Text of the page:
That’s because, when you taste Oreos, they don’t taste like they have any ultra-organic ingredients or alternative sweeteners – they just taste like good, average sweets. But the fact of the matter is that despite their chocolatey exterior and delicious creamy interior, standard Oreos (and most other flavors) don’t contain milk, cream, or other problematic ingredients.
This makes them an excellent alternative to snack cookies like Chips Ahoy, which do contain chocolate chips with dairy in them.
Does that mean you should be scarfing down Oreos every chance you get? No, for reasons we’ll discuss at the end of this article. But if you have a hankering for a slice of chocolate cookie heaven and can exercise mindful eating, then Oreos can be a fun treat every once in a while.
Ghirardelli’s Caramel Hot Cocoa Mix contains just a few ingredients, including soy lecithin, vanilla, and – here’s the kicker – unsweetened chocolate. Long story short, there is no dairy to be found in this chocolatey delight!
It’s unclear exactly why Ghirardelli’s hot cocoa mix is vegan, but a likely reason is that it would be redundant. Since hot cocoa mixes are usually mixed in with milk, there’s no need to add more milk to the powder itself – it could overdo the flavors, and it costs less money to use unsweetened chocolate.
Next on the vegan chocolate train is Hershey’s Chocolate Syrup. This ambrosiac substance has been a treat for chocolate lovers for generations, but many do not know that it does not contain any milk!
While a traditional or homemade chocolate sauce would probably use some milk for consistency or sweetness, Hershey’s recipe uses corn syrup and high fructose corn syrup to fill both of these needs. The result is that the syrup ends up tasting delicious, and does not require chocoholics to participate in any animal cruelty.
This one may come as less of a surprise, but ramen is a common food that’s also usually vegan.
If you’re interested in the kind of ramen you buy in bulk packets at the grocery store, such as Nissin Top Ramen, you have vegan options. The Soy Sauce and Chili flavors are vegan, so they’re an easy option if you have a ramen fix.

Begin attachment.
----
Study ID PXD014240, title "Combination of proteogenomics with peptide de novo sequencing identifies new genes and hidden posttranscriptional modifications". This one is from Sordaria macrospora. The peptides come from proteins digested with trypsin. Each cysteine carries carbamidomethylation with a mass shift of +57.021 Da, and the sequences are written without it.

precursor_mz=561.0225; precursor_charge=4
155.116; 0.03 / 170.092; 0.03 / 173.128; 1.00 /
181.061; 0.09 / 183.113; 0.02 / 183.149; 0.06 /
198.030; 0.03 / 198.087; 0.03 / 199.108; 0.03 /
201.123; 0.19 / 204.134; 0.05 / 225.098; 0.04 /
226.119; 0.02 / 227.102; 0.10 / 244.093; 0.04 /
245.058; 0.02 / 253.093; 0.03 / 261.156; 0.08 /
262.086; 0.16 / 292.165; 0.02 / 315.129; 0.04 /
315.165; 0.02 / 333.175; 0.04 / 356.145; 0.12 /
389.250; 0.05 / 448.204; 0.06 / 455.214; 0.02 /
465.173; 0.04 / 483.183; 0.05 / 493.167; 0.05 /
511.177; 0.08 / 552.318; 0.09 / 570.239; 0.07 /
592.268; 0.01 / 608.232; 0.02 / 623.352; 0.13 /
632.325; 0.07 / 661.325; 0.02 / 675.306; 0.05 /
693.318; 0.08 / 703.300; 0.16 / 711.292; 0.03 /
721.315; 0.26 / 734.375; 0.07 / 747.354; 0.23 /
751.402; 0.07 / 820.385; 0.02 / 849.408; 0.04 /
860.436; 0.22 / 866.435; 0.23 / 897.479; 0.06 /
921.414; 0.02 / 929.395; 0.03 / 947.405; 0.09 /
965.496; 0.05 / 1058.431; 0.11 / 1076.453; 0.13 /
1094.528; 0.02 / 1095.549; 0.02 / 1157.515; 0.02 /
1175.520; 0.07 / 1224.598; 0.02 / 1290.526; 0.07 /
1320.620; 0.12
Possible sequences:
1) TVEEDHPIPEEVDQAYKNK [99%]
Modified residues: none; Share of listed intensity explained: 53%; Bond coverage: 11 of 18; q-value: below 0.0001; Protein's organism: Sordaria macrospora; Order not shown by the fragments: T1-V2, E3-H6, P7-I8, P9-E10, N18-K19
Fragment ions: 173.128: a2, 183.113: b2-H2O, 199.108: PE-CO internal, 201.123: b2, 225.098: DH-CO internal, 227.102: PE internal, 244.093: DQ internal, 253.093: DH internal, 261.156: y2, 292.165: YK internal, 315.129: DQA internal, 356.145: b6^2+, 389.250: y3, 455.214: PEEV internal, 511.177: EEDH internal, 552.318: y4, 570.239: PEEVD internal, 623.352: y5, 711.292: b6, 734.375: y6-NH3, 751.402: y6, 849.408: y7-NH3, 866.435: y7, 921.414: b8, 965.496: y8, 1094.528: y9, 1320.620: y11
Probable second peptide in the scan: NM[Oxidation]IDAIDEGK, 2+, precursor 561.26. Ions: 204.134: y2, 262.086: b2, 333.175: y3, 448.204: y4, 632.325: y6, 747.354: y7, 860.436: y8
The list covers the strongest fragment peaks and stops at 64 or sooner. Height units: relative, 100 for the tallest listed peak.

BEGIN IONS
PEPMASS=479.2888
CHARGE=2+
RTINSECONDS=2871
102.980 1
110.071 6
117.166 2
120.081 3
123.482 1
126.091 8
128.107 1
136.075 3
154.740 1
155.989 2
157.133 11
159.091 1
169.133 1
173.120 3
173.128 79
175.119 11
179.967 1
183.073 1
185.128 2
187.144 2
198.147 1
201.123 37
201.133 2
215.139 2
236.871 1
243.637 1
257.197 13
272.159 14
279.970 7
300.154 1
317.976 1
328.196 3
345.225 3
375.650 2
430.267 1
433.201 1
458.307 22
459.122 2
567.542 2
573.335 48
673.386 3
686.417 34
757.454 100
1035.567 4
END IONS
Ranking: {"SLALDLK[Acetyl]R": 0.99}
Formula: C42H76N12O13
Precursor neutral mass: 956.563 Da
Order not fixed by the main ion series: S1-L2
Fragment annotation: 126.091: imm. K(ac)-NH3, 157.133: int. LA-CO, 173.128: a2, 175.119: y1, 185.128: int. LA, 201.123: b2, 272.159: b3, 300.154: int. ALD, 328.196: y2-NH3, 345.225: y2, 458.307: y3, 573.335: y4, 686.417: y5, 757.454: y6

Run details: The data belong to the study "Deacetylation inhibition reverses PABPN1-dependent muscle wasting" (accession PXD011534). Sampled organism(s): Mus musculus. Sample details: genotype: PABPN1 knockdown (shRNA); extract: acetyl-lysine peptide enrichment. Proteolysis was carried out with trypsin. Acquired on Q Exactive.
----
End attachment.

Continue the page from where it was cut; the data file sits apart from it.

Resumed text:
But if you just want the noodles or prefer to add flavors yourself, then ramen noodles themselves are always accidentally vegan. Ramen noodle recipes almost always avoid eggs or dairy, simply using wheat instead. As a result, if you’d like some noodles, you can tear them out of the package and throw away the flavor packet.
The final accidental vegan food is another surprising one. At this point in your tenure as a vegan, you may think that savory, cheesy chips are completely out of your purview. You probably think that Doritos are the last thing you can eat. But if you think that, you’d be wrong.
Doritos is most famous for its Cool Ranch and Nacho Cheese flavors (the ones in the blue and red bags, respectively), and as their name suggests, they incorporate milk ingredients. But the less famous sibling to these flavors is none other than Spicy Sweet Chili, which comes in a warm purple bag and contains no dairy.
This is great news for chip lovers: although they are not the most popular flavors in the Doritos catalog, the Spicy Sweet Chili chips are still an excellent addition to any vegan pantry and make a great snack on the road.
Can I feel free to eat accidentally vegan foods?
Now, it is possible that after reading that list of ingredients, you want to bound out to the grocery store and stock up on some accidentally vegan foods. But slow your roll there, cowboy.
As we saw with several items on this list, there’s a bit of a gray area. Some foods, like honey, are not vegan, but some eat them as a “cheat” food. In other cases, such as that of Reese’s Puffs, it’s hard to know whether certain nutrients have come from animal sources or not.
Second, there are health-related issues to keep in mind. Many of the foods on this list are accidentally vegan because they replace dairy ingredients with highly processed ingredients and artificial sugars, which might not be the best for your diet.
In addition, almost all of the foods we list here are snack foods, which are fine to have occasionally but should not be a part of your meal rotation
While life as a vegan can often be challenging, it is heartening to know that there are so many items out there that can be safe for vegans without compromising their ordinary flavors. This is an unequivocally good thing – it is wonderful that vegans get to try out some chocolate syrup, hot cocoa, Oreos, and more when they have a hankering!
On the other hand, you should keep in mind that simply being vegan does not make all these foods healthy. While products like peanut butter and Dave’s Killer Bread are stellar additions to any diet, the snack foods on this list are a little dicier. Approach with caution.
If you’re interested in at home vegan snacks, visit here to check out recipe ideas for vegan cookies.[thrive_leads id=’11437′]